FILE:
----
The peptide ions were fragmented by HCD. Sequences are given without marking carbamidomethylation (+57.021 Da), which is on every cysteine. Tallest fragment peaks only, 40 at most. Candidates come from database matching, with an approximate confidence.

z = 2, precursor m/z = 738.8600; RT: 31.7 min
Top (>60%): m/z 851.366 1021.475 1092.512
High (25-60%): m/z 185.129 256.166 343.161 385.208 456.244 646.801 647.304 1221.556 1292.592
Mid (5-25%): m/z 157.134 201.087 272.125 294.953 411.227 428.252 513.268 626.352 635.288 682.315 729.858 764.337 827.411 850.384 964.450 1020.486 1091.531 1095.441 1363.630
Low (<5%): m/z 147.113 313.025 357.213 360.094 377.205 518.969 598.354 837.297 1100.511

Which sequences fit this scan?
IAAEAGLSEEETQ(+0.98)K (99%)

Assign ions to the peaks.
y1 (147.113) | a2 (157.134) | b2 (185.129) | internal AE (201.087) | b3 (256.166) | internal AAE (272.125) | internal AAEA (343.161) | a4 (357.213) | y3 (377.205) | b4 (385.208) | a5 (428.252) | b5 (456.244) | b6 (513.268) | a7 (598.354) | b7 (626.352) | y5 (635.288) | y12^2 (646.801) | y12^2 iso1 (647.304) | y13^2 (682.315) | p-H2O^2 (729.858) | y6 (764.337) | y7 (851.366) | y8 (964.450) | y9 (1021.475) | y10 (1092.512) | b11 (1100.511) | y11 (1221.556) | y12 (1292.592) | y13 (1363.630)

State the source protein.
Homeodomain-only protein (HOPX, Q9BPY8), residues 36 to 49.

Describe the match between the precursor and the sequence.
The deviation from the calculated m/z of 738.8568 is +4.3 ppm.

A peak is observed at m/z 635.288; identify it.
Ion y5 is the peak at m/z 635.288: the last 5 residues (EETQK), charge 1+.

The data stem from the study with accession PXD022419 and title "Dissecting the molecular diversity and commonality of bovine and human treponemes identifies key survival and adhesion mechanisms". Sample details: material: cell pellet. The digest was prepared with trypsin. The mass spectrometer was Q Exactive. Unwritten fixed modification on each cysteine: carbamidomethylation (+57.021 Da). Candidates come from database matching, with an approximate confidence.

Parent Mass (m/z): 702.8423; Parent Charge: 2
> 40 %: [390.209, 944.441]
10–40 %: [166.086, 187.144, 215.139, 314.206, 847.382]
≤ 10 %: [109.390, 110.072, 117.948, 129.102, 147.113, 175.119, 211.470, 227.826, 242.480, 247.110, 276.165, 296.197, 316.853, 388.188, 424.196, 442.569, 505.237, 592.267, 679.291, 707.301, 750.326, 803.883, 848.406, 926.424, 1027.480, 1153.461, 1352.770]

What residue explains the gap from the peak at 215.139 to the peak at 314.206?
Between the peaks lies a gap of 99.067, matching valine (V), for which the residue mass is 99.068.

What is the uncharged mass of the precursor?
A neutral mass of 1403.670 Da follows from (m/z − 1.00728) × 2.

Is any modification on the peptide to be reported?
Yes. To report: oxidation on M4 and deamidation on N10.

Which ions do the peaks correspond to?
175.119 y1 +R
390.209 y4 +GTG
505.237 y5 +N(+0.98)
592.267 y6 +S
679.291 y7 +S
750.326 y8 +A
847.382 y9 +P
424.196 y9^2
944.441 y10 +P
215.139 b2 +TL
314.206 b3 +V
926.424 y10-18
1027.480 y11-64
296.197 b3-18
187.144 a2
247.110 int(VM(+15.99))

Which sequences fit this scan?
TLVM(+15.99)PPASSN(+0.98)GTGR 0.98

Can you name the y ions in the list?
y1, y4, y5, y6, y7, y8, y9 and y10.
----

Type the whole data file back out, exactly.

The peptide ions were fragmented by HCD. Sequences are given without marking carbamidomethylation (+57.021 Da), which is on every cysteine. Tallest fragment peaks only, 40 at most. Candidates come from database matching, with an approximate confidence.

z = 2, precursor m/z = 738.8600; RT: 31.7 min
Top (>60%): m/z 851.366 1021.475 1092.512
High (25-60%): m/z 185.129 256.166 343.161 385.208 456.244 646.801 647.304 1221.556 1292.592
Mid (5-25%): m/z 157.134 201.087 272.125 294.953 411.227 428.252 513.268 626.352 635.288 682.315 729.858 764.337 827.411 850.384 964.450 1020.486 1091.531 1095.441 1363.630
Low (<5%): m/z 147.113 313.025 357.213 360.094 377.205 518.969 598.354 837.297 1100.511

Which sequences fit this scan?
IAAEAGLSEEETQ(+0.98)K (99%)

Assign ions to the peaks.
y1 (147.113) | a2 (157.134) | b2 (185.129) | internal AE (201.087) | b3 (256.166) | internal AAE (272.125) | internal AAEA (343.161) | a4 (357.213) | y3 (377.205) | b4 (385.208) | a5 (428.252) | b5 (456.244) | b6 (513.268) | a7 (598.354) | b7 (626.352) | y5 (635.288) | y12^2 (646.801) | y12^2 iso1 (647.304) | y13^2 (682.315) | p-H2O^2 (729.858) | y6 (764.337) | y7 (851.366) | y8 (964.450) | y9 (1021.475) | y10 (1092.512) | b11 (1100.511) | y11 (1221.556) | y12 (1292.592) | y13 (1363.630)

State the source protein.
Homeodomain-only protein (HOPX, Q9BPY8), residues 36 to 49.

Describe the match between the precursor and the sequence.
The deviation from the calculated m/z of 738.8568 is +4.3 ppm.

A peak is observed at m/z 635.288; identify it.
Ion y5 is the peak at m/z 635.288: the last 5 residues (EETQK), charge 1+.

The data stem from the study with accession PXD022419 and title "Dissecting the molecular diversity and commonality of bovine and human treponemes identifies key survival and adhesion mechanisms". Sample details: material: cell pellet. The digest was prepared with trypsin. The mass spectrometer was Q Exactive. Unwritten fixed modification on each cysteine: carbamidomethylation (+57.021 Da). Candidates come from database matching, with an approximate confidence.

Parent Mass (m/z): 702.8423; Parent Charge: 2
> 40 %: [390.209, 944.441]
10–40 %: [166.086, 187.144, 215.139, 314.206, 847.382]
≤ 10 %: [109.390, 110.072, 117.948, 129.102, 147.113, 175.119, 211.470, 227.826, 242.480, 247.110, 276.165, 296.197, 316.853, 388.188, 424.196, 442.569, 505.237, 592.267, 679.291, 707.301, 750.326, 803.883, 848.406, 926.424, 1027.480, 1153.461, 1352.770]

What residue explains the gap from the peak at 215.139 to the peak at 314.206?
Between the peaks lies a gap of 99.067, matching valine (V), for which the residue mass is 99.068.

What is the uncharged mass of the precursor?
A neutral mass of 1403.670 Da follows from (m/z − 1.00728) × 2.

Is any modification on the peptide to be reported?
Yes. To report: oxidation on M4 and deamidation on N10.

Which ions do the peaks correspond to?
175.119 y1 +R
390.209 y4 +GTG
505.237 y5 +N(+0.98)
592.267 y6 +S
679.291 y7 +S
750.326 y8 +A
847.382 y9 +P
424.196 y9^2
944.441 y10 +P
215.139 b2 +TL
314.206 b3 +V
926.424 y10-18
1027.480 y11-64
296.197 b3-18
187.144 a2
247.110 int(VM(+15.99))

Which sequences fit this scan?
TLVM(+15.99)PPASSN(+0.98)GTGR 0.98

Can you name the y ions in the list?
y1, y4, y5, y6, y7, y8, y9 and y10.